By Natalie Rahhal Us Health Editor
Published: 01:55 BST, 19 September 2020 | Updated: 01:55 BST, 19 September 2020
As much as half of the world's population may have some immunty to coronavirus, a small but growing body of research suggests.
Tests done on donated blood in the US found that about 50 percent of the samples had immune T cells that reacted to coronavirus, suggesting that the donors' bodies might have the natural ability to fight of the deadly virus.
Similar results have been found in the UK and Sweden.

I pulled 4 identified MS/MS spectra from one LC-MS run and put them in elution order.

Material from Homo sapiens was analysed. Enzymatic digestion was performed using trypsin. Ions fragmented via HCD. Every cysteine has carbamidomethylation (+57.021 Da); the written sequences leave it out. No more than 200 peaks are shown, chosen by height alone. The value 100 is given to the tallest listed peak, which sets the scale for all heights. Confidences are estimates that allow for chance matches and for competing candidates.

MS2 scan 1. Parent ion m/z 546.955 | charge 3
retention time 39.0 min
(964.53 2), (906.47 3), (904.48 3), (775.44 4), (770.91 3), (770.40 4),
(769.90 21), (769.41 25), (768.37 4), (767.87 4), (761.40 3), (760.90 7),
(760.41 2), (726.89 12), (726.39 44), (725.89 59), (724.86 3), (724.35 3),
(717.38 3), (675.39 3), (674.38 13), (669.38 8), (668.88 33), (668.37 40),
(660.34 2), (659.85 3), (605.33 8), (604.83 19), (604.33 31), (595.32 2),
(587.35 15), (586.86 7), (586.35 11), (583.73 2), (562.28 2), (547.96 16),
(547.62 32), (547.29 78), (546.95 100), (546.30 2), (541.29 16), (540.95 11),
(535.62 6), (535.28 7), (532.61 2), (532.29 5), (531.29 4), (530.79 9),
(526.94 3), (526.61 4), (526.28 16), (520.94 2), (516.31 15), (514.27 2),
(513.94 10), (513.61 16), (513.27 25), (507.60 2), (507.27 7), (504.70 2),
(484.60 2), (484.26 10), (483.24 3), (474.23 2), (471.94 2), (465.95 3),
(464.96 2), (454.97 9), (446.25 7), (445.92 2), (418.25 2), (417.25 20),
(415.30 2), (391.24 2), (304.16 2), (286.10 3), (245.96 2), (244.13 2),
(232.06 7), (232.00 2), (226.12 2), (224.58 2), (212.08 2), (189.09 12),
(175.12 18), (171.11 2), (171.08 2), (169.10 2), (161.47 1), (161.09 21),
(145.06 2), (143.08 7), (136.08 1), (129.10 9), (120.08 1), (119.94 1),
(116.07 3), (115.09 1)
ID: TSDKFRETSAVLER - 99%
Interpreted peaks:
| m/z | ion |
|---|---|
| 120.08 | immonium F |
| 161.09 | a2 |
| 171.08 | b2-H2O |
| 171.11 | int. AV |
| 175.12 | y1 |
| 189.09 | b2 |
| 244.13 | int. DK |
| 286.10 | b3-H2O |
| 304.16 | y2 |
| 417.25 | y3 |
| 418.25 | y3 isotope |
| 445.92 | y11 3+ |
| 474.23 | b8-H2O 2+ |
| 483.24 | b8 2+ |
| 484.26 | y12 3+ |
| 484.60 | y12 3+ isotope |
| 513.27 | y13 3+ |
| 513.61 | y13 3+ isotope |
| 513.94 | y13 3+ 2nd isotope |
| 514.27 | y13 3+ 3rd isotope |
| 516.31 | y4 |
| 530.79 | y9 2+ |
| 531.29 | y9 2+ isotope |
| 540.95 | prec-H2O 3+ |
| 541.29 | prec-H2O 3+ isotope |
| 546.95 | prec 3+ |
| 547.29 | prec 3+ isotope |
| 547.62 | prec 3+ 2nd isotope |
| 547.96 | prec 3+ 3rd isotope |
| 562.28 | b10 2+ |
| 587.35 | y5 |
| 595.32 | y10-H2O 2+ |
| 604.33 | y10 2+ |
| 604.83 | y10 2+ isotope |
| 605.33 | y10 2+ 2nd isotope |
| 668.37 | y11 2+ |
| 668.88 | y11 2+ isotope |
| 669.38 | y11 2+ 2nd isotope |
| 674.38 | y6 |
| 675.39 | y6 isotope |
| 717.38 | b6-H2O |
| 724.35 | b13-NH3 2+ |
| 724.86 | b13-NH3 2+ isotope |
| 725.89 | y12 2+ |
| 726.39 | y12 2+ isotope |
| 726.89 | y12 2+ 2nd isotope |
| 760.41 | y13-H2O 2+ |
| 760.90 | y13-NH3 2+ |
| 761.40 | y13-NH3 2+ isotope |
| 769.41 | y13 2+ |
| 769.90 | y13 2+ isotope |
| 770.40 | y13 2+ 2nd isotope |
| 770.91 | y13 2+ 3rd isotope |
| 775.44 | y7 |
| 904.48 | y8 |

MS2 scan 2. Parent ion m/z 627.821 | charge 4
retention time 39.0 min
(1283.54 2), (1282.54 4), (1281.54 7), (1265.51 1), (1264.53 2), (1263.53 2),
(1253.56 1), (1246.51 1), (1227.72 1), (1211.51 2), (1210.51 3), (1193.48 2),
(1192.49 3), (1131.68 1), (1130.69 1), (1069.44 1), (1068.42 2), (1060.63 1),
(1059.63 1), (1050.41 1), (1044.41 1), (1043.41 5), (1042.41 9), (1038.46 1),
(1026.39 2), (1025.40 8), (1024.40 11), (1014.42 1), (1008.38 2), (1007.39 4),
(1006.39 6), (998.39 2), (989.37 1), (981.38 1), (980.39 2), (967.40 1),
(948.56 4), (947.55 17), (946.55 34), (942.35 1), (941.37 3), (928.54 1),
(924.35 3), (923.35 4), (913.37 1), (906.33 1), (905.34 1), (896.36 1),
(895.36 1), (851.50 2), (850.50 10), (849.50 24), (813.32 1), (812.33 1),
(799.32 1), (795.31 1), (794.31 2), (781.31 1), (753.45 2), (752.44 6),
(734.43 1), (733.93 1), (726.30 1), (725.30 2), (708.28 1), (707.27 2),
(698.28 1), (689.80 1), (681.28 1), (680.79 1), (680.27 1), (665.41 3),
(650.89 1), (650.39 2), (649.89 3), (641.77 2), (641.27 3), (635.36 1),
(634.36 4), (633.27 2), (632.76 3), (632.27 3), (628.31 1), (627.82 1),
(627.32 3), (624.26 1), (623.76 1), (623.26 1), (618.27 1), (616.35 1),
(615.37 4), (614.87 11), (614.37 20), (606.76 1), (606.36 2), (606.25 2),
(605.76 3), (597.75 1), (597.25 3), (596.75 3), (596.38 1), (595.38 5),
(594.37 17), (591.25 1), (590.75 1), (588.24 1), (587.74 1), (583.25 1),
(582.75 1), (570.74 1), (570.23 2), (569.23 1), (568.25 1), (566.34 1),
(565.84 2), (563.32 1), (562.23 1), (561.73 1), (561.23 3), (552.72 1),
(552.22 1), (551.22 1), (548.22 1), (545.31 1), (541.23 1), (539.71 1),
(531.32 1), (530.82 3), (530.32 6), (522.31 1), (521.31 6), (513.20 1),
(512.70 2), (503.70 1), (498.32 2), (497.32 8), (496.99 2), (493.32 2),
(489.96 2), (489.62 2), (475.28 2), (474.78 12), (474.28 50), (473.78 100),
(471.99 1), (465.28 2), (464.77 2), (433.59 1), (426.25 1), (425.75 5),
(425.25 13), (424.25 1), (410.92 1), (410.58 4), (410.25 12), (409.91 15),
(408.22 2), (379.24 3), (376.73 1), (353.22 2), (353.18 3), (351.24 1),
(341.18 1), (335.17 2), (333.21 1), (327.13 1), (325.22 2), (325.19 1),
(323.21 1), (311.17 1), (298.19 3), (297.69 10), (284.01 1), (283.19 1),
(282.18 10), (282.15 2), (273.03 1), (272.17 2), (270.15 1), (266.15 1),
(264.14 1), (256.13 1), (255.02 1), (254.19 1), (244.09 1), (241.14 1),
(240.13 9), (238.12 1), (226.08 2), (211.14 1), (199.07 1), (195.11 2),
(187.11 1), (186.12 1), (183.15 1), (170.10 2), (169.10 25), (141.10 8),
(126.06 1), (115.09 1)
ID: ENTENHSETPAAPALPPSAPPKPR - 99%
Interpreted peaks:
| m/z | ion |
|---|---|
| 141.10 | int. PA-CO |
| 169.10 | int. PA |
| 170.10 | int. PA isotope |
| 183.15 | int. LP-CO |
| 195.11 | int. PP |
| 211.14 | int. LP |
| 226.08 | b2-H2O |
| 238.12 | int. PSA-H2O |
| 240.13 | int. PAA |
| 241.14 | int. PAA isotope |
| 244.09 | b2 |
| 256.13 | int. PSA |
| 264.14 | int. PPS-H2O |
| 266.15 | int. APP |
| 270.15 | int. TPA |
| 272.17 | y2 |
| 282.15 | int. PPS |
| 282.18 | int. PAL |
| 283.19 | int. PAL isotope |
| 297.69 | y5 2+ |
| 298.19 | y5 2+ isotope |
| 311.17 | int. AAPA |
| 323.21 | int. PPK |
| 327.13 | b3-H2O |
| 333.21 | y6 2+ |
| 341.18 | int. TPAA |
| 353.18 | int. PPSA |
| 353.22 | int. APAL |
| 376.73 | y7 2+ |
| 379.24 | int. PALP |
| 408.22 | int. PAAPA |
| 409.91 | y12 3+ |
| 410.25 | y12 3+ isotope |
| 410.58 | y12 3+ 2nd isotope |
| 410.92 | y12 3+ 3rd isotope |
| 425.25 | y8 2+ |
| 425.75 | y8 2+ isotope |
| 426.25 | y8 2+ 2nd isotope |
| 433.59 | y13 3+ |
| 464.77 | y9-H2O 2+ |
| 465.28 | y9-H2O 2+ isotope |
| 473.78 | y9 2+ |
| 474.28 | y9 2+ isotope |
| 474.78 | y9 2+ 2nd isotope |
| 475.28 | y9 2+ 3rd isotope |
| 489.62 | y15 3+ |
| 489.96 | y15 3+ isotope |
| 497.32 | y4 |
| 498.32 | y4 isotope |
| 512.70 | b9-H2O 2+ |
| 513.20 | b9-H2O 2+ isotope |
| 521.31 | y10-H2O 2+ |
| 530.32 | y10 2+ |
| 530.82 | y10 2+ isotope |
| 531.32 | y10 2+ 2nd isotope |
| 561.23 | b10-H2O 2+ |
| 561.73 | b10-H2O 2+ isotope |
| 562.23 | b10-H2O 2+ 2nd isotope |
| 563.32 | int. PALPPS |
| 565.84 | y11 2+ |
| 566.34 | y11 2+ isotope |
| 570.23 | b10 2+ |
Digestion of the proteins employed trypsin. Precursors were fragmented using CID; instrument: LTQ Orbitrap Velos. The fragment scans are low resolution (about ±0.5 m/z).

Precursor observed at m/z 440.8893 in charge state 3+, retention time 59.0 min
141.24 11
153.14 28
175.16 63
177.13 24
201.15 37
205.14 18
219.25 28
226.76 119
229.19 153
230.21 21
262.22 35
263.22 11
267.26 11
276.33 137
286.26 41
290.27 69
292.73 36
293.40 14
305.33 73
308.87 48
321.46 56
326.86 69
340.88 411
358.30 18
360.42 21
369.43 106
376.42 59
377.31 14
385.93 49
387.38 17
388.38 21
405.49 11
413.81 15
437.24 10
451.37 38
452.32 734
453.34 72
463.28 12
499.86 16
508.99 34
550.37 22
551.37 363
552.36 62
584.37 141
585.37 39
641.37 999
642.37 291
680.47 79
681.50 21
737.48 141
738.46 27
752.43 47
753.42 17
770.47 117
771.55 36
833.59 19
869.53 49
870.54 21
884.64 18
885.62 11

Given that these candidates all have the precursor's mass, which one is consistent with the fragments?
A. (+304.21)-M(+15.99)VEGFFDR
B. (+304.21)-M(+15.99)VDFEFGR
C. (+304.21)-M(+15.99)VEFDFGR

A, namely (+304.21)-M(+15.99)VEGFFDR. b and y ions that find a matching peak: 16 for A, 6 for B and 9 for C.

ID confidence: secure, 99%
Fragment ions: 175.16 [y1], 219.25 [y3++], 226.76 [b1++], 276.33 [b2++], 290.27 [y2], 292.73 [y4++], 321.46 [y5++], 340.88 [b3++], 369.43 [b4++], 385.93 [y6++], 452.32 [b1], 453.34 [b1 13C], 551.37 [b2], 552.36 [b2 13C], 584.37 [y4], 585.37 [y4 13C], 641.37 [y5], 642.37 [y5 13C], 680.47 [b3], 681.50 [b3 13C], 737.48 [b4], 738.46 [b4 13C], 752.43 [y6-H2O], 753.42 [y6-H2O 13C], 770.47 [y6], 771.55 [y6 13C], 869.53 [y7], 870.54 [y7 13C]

COVID-19 is thought to be so deadly in part because it's an entirely new virus to which humans have no natural immunity.
And while that is clearly the case for many people, British Medical Journal associate editor Dr Peter Dosh wrote on Thursday that the evidence is beginning to suggest that some people may possess some protection against the virus.
Some people may have immune T cells to other coronaviruses that could fight SARS-CoV-2, recent research suggests
In March, a member of a Skagit County, Washington choir went to their usual practice, feeling a bit ill, but unaware that they had coronavirus.
Within a week, that person and another had tested positive for the virus that causes COVID-19. Another 25 members of the 122-person choir had symptoms of coronavirus.
In the weeks that followed, 52 of the other 60